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|Title: ||Microrobotic Manipulation and Characterization of Biological Cells|
|Authors: ||Liu, Xinyu|
|Advisor: ||Sun, Yu|
|Department: ||Mechanical and Industrial Engineering|
cellular force measurement
oocyte quality assessment
|Issue Date: ||1-Mar-2010|
|Abstract: ||Mechanical manipulation and characterization of biological cells have wide applications in genetics, reproductive biology, and cell mechanics. This research focuses on (1) the development of enabling microrobotic systems and techniques for automated cell microinjection and in situ mechanical characterization; and (2) the demonstration of molecule efficacy testing and cell quality assessment with the new technologies.
Targeting high-speed cell injection for molecule screening, a first-of-its-kind automated microrobotic cell injection system is developed for injecting foreign materials (e.g., DNA, morpholinos, and proteins) into zebrafish embryos (~1.2 millimeter) and mouse oocytes/embryos (~100 micrometers), which overcomes the problems inherent in manual operation, such as long learning curves, human fatigue, and large variations in success rates due to poor reproducibility.
Novel cell holding devices are developed for immobilizing a large number of embryos into a regular pattern, greatly facilitating sample preparation and increasing the sample preparation speed. Leveraging motion control and computer vision techniques, the microrobotic system is capable of performing robust cell injection at a high speed with high survival, success, and phenotypic rates. The mouse embryo injection system is applied to molecule testing of recombinant mitochondrial proteins. The efficacy of an anti-apoptotic Bcl-xL (Delta_TM) protein is, for the first time, quantitatively evaluated for enhancing the development competence of mouse embryos.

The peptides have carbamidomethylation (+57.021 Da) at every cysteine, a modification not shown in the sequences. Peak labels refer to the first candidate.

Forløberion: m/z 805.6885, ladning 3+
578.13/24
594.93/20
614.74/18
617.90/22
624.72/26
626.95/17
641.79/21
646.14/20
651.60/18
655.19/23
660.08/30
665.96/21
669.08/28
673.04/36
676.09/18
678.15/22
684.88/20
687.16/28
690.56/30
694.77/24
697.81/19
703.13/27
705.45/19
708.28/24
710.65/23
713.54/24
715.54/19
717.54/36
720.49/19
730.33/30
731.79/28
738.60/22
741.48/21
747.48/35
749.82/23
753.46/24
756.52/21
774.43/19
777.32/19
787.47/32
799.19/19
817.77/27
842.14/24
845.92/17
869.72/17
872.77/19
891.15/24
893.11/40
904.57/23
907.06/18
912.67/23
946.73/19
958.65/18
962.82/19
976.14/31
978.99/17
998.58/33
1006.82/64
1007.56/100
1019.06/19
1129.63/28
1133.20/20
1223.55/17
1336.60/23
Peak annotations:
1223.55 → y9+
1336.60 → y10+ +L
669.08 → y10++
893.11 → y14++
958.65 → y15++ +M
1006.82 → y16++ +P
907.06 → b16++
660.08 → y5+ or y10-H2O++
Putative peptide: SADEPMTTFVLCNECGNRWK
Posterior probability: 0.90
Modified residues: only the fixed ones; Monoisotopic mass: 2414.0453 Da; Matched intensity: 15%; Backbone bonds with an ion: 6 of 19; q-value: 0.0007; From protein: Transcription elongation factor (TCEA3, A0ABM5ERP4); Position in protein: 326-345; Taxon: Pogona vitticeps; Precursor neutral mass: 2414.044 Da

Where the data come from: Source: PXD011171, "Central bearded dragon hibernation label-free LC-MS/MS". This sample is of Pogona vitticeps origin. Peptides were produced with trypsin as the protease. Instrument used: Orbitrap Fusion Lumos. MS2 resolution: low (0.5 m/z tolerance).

For cell quality assessment, this research develops a vision-based technique for real-time cellular force measurement and in situ mechanical characterization of individual cells during microinjection. A microfabricated elastic device and a sub-pixel computer vision tracking algorithm together resolve cellular forces at the nanonewton level. Experimental results on young and old mouse oocytes demonstrate that the in situ obtained force-deformation data can be used for mechanically distinguishing healthy mouse oocytes from those with cellular dysfunctions. This work represents the first study that quantified the mechanical difference between young and old mouse oocytes, promising a practical way for oocyte quality assessment during microinjection.|
|Appears in Collections:||Doctoral|
Department of Mechanical & Industrial Engineering - Doctoral theses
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